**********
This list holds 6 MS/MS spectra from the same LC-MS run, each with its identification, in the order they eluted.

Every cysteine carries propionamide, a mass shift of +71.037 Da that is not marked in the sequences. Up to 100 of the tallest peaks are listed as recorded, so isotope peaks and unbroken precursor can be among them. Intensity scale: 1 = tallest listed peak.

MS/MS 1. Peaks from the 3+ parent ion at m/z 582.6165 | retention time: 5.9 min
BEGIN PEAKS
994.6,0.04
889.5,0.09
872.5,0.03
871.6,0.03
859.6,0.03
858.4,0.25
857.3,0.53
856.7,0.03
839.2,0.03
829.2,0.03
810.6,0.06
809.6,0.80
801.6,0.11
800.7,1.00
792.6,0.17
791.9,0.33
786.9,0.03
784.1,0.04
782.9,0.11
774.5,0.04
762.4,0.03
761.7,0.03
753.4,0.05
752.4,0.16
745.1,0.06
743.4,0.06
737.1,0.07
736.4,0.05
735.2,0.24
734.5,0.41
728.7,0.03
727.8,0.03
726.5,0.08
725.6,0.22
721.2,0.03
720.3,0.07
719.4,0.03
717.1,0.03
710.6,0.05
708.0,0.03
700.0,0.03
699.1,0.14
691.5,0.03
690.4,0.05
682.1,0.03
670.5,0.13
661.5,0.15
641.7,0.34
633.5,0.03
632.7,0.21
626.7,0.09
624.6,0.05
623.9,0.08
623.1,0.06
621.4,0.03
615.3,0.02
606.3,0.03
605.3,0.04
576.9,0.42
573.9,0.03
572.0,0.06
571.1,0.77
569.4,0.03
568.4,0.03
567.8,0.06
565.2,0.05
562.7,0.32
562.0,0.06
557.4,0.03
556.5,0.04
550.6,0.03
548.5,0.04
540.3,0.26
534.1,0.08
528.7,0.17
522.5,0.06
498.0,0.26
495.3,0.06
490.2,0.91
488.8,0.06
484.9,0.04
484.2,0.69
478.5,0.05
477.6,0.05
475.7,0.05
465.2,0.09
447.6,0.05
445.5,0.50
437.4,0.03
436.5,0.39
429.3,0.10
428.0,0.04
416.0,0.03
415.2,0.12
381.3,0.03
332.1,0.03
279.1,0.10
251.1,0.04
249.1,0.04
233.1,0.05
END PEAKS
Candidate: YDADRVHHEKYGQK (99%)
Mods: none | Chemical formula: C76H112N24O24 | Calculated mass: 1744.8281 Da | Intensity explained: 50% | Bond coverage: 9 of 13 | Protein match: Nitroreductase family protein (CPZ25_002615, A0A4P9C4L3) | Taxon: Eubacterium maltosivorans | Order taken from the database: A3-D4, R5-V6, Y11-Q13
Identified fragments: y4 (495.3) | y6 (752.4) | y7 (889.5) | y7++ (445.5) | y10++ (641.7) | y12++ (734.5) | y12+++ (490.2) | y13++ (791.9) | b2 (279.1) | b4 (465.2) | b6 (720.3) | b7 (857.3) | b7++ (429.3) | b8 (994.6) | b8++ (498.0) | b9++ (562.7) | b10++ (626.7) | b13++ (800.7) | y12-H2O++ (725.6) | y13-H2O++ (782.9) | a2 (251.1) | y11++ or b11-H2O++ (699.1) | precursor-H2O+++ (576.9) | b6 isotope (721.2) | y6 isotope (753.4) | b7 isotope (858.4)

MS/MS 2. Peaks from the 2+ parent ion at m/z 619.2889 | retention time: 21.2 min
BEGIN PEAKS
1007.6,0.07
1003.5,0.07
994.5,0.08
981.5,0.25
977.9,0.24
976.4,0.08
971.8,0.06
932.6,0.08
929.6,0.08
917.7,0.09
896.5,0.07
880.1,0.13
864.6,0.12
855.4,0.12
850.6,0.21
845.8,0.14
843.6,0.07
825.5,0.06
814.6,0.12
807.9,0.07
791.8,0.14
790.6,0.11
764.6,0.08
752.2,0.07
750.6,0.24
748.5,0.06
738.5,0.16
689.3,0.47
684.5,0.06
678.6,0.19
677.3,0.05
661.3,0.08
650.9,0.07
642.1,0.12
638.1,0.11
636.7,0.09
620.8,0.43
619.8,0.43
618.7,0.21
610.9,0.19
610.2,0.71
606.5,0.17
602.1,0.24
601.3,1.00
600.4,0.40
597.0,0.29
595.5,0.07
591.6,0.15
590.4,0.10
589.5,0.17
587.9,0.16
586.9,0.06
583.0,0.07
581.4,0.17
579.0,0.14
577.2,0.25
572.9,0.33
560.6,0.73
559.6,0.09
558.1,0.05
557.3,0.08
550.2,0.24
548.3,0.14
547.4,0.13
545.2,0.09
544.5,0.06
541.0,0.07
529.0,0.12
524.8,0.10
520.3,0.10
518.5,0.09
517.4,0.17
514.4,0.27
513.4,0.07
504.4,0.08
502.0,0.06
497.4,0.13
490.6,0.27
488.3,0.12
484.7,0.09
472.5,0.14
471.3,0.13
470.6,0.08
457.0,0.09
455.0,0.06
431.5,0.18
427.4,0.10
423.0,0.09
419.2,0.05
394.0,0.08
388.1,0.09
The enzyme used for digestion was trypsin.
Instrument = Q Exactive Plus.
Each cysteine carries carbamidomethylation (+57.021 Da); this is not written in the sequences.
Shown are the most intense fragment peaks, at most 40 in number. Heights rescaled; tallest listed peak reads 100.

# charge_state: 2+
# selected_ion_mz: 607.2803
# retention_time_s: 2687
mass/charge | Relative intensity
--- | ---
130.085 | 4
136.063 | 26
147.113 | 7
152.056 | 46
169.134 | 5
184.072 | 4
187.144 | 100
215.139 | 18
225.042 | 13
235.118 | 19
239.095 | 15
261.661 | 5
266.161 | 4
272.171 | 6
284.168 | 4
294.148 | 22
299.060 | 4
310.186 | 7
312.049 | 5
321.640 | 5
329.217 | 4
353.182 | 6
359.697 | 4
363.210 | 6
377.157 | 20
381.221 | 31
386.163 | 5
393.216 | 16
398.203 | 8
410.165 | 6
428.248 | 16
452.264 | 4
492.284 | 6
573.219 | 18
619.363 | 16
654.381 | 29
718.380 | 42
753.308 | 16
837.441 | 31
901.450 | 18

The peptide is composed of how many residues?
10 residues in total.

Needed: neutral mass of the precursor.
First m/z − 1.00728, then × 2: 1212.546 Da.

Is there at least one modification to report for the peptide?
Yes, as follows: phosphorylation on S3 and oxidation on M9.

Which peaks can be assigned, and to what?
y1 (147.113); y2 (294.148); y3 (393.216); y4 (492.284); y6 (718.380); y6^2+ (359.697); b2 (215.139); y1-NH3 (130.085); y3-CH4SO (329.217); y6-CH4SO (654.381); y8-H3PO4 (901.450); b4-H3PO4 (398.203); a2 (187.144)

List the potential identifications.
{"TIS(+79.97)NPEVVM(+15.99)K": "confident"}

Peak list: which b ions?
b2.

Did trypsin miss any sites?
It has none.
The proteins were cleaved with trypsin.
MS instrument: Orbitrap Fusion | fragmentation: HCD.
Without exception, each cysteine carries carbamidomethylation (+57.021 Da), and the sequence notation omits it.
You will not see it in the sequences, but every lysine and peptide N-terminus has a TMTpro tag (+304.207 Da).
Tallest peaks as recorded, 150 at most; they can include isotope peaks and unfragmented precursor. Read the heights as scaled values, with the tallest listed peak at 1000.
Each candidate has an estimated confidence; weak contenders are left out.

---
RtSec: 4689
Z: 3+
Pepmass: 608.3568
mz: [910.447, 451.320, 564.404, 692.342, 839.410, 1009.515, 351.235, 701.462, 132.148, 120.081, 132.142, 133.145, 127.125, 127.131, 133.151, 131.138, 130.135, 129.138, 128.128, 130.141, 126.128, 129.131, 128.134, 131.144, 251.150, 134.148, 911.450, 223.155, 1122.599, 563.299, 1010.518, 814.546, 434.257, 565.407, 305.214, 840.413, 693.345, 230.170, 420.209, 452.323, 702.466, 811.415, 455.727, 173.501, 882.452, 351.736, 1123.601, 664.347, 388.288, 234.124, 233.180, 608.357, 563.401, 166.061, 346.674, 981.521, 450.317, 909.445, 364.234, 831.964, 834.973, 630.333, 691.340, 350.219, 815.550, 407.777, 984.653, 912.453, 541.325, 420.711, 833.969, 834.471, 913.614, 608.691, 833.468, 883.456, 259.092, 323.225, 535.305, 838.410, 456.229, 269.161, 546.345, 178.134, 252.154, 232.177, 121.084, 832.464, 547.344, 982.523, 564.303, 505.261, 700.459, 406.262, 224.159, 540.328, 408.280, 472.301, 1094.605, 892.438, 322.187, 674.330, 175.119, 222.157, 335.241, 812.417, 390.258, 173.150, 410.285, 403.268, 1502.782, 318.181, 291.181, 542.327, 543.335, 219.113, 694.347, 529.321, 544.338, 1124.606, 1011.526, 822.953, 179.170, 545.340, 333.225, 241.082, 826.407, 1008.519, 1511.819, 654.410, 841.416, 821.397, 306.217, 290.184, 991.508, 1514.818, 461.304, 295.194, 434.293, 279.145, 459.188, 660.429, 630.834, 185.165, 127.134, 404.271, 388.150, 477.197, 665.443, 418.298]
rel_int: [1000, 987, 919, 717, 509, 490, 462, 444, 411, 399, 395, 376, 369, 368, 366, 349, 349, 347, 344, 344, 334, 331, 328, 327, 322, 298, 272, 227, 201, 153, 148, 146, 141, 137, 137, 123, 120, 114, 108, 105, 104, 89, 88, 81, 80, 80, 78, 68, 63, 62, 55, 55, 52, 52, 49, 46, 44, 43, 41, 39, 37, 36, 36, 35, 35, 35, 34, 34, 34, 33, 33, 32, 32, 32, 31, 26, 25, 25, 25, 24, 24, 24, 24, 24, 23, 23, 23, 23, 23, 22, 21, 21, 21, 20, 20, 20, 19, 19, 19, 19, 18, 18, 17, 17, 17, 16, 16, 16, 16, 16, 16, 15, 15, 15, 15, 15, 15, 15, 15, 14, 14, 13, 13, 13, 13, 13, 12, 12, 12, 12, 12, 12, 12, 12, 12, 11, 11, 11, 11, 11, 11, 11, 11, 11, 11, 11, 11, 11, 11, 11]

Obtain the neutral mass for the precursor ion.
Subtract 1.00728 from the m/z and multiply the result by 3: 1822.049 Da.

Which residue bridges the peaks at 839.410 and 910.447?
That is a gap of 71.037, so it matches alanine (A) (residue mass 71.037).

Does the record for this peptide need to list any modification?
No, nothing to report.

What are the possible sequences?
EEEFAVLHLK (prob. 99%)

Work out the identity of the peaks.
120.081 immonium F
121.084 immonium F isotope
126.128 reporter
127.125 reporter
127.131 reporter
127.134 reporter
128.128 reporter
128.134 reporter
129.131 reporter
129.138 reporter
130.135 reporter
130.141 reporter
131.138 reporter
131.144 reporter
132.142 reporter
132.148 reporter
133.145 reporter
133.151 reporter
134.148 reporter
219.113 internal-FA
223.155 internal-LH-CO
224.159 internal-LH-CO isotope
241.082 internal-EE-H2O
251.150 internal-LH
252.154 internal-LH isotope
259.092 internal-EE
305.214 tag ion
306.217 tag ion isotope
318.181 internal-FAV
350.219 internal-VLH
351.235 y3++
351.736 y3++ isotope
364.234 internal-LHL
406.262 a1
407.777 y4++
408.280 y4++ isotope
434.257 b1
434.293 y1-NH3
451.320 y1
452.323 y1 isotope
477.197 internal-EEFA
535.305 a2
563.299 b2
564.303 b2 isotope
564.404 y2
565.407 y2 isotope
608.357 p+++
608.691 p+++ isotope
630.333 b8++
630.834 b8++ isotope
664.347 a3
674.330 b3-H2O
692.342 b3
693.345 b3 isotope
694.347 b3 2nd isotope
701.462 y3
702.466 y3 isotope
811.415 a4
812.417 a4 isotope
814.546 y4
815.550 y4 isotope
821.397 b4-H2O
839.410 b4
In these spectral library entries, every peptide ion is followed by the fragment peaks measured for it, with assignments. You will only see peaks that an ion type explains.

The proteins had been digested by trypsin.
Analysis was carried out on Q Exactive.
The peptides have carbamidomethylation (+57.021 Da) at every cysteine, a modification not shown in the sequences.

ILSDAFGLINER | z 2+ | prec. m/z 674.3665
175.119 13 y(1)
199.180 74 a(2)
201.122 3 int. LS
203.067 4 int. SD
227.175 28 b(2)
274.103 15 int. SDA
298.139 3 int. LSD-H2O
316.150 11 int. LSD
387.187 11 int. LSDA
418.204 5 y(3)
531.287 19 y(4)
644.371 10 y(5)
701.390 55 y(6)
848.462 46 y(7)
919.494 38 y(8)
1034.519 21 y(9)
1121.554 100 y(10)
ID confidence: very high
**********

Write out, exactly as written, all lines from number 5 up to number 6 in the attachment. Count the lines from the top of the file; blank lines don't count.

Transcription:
994.6,0.04
889.5,0.09